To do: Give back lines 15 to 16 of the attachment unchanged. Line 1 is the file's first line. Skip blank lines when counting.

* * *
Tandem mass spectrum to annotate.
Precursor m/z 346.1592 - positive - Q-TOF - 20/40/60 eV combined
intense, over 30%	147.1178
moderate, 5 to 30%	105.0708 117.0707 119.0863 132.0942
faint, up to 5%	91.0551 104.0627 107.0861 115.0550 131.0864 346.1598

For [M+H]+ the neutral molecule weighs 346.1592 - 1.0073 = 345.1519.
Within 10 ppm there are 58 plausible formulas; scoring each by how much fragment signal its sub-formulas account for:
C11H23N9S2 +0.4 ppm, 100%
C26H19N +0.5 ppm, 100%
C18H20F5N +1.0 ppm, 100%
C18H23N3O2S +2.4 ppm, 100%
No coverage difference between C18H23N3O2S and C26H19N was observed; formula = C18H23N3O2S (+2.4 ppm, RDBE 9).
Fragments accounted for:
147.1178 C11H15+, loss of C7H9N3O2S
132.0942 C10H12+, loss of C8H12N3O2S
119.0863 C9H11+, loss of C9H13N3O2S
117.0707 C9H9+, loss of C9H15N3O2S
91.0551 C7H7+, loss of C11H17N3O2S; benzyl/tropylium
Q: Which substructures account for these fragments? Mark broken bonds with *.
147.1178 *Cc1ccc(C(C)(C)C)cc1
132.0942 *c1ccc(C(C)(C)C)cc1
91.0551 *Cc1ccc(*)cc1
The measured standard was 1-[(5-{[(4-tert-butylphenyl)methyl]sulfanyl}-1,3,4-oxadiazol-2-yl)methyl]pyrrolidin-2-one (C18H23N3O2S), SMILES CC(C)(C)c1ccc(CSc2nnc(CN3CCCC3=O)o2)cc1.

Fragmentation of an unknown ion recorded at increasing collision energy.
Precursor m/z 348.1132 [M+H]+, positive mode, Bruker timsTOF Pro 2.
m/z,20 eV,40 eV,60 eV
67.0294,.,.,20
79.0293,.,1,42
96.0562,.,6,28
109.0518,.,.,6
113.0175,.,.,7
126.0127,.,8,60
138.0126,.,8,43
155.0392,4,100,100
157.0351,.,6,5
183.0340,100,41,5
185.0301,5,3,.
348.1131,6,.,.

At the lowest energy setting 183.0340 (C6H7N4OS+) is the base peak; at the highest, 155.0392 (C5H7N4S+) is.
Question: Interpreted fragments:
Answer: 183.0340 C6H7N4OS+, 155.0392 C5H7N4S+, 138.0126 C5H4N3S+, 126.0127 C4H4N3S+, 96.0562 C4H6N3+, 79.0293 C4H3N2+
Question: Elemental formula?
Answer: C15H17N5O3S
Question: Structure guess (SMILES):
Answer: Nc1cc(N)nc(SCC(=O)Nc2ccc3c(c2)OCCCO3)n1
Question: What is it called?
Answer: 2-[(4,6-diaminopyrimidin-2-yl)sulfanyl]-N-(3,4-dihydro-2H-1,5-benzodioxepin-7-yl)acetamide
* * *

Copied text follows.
132.0942 C10H12+, loss of C8H12N3O2S
119.0863 C9H11+, loss of C9H13N3O2S